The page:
Cody Zeller is back in his shooting groove, and No. 3 Indiana looks better than ever.
The 7-foot sophomore center broke out of his two-game funk Wednesday night, scoring 19 points, grabbing 11 rebounds and opening things up for his teammates as they routed rival Purdue 97-60 with one of the most resounding victories in this 199-game series.
"It is kind of neat because IU has had so many great teams over the years and to be the biggest win, it's always nice to be part of history," Zeller said. "And there's always a little extra here at Purdue."
It wasn't Indiana's most lopsided win in the series, just the biggest rout for the Hoosiers in West Lafayette. But it was the worst home loss for Purdue in school history.
And it was no secret why the Hoosiers (19-2, 7-1 Big Ten) were able to play so well: They did virtually everything right.
Zeller was 6 of 14 from the field and made all seven free throws. He had seven offensive rebounds, two assists and two steals.
His teammates made a season-high 12 3-pointers, seized control in the first half and never let the Boilermakers get closer than 18 in the second half. Indiana outrebounded Purdue 39-29, forced 18 turnovers compared with only eight, went 19 of 20 from the free throw line and wound up with the most points ever against one of coach Matt Painter's teams at Purdue.
The reward: Indiana played its most impressive game of the season and produced its highest point total against Purdue since Jan. 28, 1992, when it won 106-65.
"To win here, you've really got to be on top of your game and I don't just mean offensive and defensive execution," Hoosiers coach Tom Crean said. "It's attitude, it's energy, it's toughness and our guys did all of those things tonight."
Indiana has won four straight overall, five straight Big Ten road games dating to last season and three straight over the dreaded Boilermakers.
And Zeller's resurgence, following two games in which he had a combined two baskets and 11 points, couldn't have come at a better time.
Next up for the Hoosiers is a Saturday night showdown with No. 1 Michigan, a game that will break up the tie for the Big Ten lead and could dictate which team holds the top spot in next week's poll. The Wolverines defeated Northwestern 68-46 on Wednesday.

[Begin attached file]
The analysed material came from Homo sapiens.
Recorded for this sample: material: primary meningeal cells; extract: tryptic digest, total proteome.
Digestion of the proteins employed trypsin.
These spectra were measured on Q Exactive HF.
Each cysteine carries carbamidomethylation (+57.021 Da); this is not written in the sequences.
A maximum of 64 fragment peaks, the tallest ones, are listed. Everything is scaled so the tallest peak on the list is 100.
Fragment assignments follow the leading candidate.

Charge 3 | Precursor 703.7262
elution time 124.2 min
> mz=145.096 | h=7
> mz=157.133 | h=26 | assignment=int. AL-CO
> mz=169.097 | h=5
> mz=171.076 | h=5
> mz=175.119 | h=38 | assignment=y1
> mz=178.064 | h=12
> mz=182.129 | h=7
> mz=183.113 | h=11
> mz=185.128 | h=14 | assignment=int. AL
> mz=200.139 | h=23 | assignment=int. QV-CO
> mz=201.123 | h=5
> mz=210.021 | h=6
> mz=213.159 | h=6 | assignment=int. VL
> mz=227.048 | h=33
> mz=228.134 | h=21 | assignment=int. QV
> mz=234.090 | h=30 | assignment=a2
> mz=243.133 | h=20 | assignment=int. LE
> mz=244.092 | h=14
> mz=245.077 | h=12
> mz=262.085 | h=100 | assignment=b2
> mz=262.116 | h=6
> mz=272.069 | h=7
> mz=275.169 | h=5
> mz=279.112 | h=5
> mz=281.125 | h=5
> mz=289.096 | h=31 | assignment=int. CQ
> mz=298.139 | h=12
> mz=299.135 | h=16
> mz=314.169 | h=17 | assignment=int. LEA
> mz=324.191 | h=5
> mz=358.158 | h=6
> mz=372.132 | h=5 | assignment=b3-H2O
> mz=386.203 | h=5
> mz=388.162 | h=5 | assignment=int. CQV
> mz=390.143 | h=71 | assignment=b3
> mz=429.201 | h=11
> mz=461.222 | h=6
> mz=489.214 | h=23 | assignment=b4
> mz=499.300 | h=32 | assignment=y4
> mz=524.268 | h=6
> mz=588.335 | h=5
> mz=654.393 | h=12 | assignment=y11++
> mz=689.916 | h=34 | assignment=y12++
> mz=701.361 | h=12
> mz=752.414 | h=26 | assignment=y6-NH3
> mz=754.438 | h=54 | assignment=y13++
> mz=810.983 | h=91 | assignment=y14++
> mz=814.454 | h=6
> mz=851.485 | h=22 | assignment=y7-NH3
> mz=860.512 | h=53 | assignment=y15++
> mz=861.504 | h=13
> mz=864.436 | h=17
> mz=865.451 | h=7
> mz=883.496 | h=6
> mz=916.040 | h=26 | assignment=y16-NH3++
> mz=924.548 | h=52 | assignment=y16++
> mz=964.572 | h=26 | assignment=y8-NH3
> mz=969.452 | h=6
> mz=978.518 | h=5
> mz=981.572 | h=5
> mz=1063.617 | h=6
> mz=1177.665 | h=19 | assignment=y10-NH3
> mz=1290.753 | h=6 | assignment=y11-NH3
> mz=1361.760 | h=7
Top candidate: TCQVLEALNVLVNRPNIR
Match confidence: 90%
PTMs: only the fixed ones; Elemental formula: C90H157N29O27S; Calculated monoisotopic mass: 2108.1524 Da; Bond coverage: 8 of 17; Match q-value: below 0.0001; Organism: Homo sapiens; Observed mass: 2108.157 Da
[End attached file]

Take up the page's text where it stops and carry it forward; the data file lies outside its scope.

But that was the furthest thing from the Hoosiers' minds.
"I thought we played pretty well. It was good to see everyone working together," Zeller said. "When the ball is moving from side to side and up and down the court like that, we're a tough team."
Purdue (11-10, 4-4) found out the hard way.
While freshman center A.J. Hammons scored a career-high 30 points and freshman point guard Ronnie Johnson added 13, just about everything else went wrong for the Boilermakers.
No other player scored more than four points. Only Hammons (10), Ronnie Johnson (five), Terone Johnson (two) and Travis Carroll (two) made more than one basket. The Boilermakers shot just 40 percent from the field (22 of 55) and without Hammons' 10-of-14 night, that dismal shooting percentage would have dropped to an even more mind-boggling 29.3 percent.
While the Boilermakers barely avoided their worst loss in the series, a mark set in that 41-point rout in '92, they still wound up with their worst home loss ever.
Even more troubling was that Purdue didn't look anything like the team that had won four of its last five or its last three at home.
"Facts are facts," Painter said. "They played harder than us and they played better than us. At the end those guys were out there celebrating and that's what it's all about. ... They're a good team and we're not. We play like individuals."
How bad was it?
After falling behind 27-17 with 9:15 left in the first half, the Boilermakers only cut the deficit to single digits three times.
"We knew how they were going to be, we saw them on TV, we expected it," Carroll said. "We just didn't play up to it."
The Hoosiers didn't waste much time seizing control.
Indiana took advantage when Hammons and swingman D.J. Byrd went to the bench with two fouls, going on a 9-0 run to take a 10-point lead.
Painter gambled by putting both back in. With Byrd, it worked. With Hammons, it did not.
The Boilermakers' 7-foot freshman center picked up his third foul with 4:17 to go in the half, and with Hammons out, Zeller scored six points in a 13-0 run that turned the game.
Indiana put it away with a 14-1 spurt midway through the second half and Purdue couldn't get closer than 26 after that.
"I think we played with resolve, we were very authoritative on drives and our pressure defense was up and active," Crean said. "We're getting more active defensively in the Big Ten and we just keep moving the ball. I know it sounds easy, but it's not."